President Trump said Friday the White House “learned a lot about loyalty and the vote-getting process” following the dramatic failure of a Republican-backed bill that would have made good on a campaign promise to repeal and replace ObamaCare.
Trump said House Republicans were 10 to 15 votes shy of getting the bill passed and blamed the defeat on Democrats. House Speaker Paul Ryan pulled the bill minutes before a vote was to take place as it became apparent there was not enough support for passage. Democrats were united against it, and a conservative bloc of Republicans were unmoved by 11th-hour negotiations.
“We had no Democratic support,” Trump said from the Oval Office. “They weren’t going to give us a single vote.”
The president added that the “best thing we can do, politically speaking, is let ObamaCare explode. It’s exploding right now… Almost all states have big problems.”
Trump claimed he never said he would “repeal and replace [ObamaCare] within 64 days,” though he repeatedly promised during the campaign he’d do it on Day One.
Ryan, R-Wis., withdrew the legislation after Trump called and asked him to halt debate without a vote.
“We came really close today but we came up short,” Ryan said. He added that Friday’s developments were “not the end of the story” though he immediately pivoted to other items on the GOP agenda, including tax reform.
“We have big, ambitious plans to improve people’s lives,” he said.
Ryan made the walk to the White House shortly after noon to tell the president he lacked the votes to push the bill through. Friday marks the seventh anniversary of the signing of the Affordable Care Act by former President Barack Obama.
The GOP bill would have replaced ObamaCare, which mandated that almost every American have health insurance.
“This was a rejection of the repeal of the Affordable Care Act,” Democratic National Committee chair Tom Perez said in a written statement. “In the words of my friend Joe Biden: This is a BFD.”
House Minority Leader Nancy Pelosi, D-Calif., called the failed GOP health care bill a “victory for the American people.”
Republicans have spent seven years campaigning against Obama’s signature health care law, and cast dozens of votes to repeal it in full or in part. But when they finally got the chance to pass a repeal bill that actually had a chance to get signed, they couldn’t pull it off.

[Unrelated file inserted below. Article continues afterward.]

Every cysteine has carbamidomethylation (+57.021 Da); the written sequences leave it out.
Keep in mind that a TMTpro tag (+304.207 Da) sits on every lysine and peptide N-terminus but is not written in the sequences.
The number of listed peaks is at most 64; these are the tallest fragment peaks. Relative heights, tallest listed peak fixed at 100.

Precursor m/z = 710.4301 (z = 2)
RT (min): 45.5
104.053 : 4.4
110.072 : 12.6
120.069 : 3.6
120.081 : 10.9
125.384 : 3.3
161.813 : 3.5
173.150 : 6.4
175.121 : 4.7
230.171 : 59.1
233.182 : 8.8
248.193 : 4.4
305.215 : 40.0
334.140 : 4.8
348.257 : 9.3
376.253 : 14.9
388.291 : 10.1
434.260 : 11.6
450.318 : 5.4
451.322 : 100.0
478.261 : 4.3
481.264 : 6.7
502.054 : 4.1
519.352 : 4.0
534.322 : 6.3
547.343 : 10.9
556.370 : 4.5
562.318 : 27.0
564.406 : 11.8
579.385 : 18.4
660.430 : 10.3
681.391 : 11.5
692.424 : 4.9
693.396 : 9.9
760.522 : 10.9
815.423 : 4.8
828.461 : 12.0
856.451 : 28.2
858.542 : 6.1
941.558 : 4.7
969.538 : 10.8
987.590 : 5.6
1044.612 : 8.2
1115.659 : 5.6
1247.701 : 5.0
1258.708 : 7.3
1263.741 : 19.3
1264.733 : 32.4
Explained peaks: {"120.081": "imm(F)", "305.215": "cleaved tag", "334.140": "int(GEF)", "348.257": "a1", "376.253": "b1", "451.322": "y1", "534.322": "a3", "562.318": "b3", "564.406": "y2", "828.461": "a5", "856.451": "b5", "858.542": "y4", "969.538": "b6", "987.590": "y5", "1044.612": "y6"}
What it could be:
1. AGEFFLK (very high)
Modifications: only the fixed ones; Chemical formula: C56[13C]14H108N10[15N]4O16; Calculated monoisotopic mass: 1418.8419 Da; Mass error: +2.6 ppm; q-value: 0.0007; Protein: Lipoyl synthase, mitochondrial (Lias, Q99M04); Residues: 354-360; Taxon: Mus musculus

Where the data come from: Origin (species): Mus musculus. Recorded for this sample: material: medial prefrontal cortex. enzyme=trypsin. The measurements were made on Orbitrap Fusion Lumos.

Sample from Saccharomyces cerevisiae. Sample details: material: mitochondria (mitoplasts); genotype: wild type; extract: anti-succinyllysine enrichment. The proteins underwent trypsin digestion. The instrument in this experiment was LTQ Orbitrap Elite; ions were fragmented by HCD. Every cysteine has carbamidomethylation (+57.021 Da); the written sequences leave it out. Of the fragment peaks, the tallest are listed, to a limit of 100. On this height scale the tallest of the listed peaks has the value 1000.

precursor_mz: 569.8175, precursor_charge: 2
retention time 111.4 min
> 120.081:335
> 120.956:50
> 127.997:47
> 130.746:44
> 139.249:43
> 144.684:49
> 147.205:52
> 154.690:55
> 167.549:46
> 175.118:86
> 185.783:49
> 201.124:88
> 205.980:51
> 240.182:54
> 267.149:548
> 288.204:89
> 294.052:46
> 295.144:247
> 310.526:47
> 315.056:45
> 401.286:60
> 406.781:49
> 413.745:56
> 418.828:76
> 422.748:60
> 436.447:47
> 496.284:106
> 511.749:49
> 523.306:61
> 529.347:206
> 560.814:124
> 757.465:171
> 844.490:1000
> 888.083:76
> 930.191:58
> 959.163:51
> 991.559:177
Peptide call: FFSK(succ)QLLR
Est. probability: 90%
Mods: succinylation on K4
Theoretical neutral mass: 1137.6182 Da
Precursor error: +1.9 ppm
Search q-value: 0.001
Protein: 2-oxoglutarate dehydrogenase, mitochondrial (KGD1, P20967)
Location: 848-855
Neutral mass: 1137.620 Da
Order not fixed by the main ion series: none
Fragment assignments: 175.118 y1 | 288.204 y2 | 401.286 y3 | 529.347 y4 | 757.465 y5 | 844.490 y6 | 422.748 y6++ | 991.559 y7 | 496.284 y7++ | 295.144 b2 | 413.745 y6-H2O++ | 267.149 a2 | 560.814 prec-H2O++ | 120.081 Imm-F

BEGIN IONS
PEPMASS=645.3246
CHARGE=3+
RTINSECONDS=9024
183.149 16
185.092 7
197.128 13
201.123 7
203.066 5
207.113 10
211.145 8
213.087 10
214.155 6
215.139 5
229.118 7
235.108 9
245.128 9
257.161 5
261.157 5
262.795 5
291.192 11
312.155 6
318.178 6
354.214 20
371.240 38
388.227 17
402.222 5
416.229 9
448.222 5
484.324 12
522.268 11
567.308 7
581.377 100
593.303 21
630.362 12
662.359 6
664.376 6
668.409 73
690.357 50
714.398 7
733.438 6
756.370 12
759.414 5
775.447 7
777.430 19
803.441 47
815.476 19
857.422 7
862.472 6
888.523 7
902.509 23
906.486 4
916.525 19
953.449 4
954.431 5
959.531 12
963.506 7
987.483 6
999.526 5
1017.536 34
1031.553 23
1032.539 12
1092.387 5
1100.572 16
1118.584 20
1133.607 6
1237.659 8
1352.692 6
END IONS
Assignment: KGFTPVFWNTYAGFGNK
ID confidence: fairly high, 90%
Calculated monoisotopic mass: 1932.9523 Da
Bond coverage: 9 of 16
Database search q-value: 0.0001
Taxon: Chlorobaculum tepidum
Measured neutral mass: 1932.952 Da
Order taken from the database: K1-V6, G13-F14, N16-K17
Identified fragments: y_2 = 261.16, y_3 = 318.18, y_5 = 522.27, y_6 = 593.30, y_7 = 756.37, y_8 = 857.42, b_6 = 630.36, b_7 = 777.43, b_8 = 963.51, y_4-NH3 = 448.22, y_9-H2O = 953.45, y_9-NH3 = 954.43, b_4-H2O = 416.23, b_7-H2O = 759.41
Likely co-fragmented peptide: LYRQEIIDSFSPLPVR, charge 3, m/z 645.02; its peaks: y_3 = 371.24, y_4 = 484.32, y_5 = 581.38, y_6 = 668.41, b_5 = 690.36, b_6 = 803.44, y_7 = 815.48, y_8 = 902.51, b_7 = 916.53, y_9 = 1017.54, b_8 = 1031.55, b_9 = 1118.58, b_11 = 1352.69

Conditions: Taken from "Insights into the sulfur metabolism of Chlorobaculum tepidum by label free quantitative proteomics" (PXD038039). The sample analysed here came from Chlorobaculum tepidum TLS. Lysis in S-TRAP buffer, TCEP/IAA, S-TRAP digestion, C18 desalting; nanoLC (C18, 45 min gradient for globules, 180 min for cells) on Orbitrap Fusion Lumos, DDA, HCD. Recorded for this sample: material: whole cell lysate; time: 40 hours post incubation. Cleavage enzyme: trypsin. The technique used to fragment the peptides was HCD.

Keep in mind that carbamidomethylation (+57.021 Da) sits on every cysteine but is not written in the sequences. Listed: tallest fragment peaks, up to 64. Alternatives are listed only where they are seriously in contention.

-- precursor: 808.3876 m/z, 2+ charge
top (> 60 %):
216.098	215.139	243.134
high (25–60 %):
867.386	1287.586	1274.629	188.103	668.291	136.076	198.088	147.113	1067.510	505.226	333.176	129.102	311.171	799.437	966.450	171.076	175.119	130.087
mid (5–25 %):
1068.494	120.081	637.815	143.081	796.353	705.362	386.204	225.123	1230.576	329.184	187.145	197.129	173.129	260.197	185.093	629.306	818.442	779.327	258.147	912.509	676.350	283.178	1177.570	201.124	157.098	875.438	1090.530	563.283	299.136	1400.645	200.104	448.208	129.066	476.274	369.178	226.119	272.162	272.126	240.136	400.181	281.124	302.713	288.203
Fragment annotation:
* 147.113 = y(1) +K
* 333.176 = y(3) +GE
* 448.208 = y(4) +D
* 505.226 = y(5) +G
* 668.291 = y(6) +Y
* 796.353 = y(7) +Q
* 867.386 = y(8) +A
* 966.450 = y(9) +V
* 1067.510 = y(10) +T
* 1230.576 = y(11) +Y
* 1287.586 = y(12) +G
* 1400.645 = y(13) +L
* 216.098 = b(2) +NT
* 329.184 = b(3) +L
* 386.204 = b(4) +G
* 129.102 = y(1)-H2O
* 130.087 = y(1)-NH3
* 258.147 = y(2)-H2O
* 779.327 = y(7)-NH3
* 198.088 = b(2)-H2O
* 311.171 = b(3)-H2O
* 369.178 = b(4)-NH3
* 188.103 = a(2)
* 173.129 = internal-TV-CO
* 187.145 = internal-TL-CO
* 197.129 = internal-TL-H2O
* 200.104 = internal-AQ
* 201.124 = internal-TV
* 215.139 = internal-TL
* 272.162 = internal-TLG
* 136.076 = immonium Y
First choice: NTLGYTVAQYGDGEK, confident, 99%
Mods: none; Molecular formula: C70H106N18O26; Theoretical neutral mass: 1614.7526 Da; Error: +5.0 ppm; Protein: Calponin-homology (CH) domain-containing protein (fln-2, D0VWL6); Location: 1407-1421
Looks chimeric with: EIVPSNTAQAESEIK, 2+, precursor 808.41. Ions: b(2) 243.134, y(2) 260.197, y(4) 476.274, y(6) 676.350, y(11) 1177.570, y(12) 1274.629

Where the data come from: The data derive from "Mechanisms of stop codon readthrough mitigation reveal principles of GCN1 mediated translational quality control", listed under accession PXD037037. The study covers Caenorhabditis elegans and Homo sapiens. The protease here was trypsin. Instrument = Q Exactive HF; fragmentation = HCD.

What happens next is unclear, but the path ahead on other priorities, such as overhauling the tax code, could grow more daunting.
The development came on the afternoon of a day when the bill, which had been delayed a day earlier, was supposed to come to a vote, come what may. President Trump’s top aides had told Ryan to call a vote – and possibly call the bluff of balky Republicans in the House Freedom Caucus.
But instead of picking up support as Friday wore on, the bill went the other direction, with some key lawmakers coming out in opposition.
Rep. Rodney Frelinghuysen, R-N.J., chairman of the powerful Appropriations Committee, said the bill would raise costs unacceptably on his constituents. Rep. Barbara Comstock of Virginia, a key moderate Republican, and GOP Rep. David Joyce of Ohio also announced “no” votes.
The defections raised the possibility that the bill would not only lose on the floor, but lose big.
In the face of that evidence, and despite insistence from White House officials and Ryan that Friday was the day to vote, leadership pulled back from the brink.
The GOP bill would have eliminated the Obama statute’s unpopular fines on people who do not obtain coverage and would also have removed the often-generous subsidies for those who purchase insurance.
Republican tax credits would have been based on age, not income like Obama’s, and the tax boosts Obama imposed on higher-earning people and health care companies would have been repealed. The bill would have ended Obama’s Medicaid expansion and trimmed future federal financing for the federal-state program, letting states impose work requirements on some of the 70 million beneficiaries.
The nonpartisan Congressional Budget Office said the Republican bill would have resulted in 24 million additional uninsured people in a decade and lead to higher out-of-pocket medical costs for many lower-income and people just shy of age 65 when they would become eligible for Medicare. The bill would have blocked federal payments for a year to Planned Parenthood.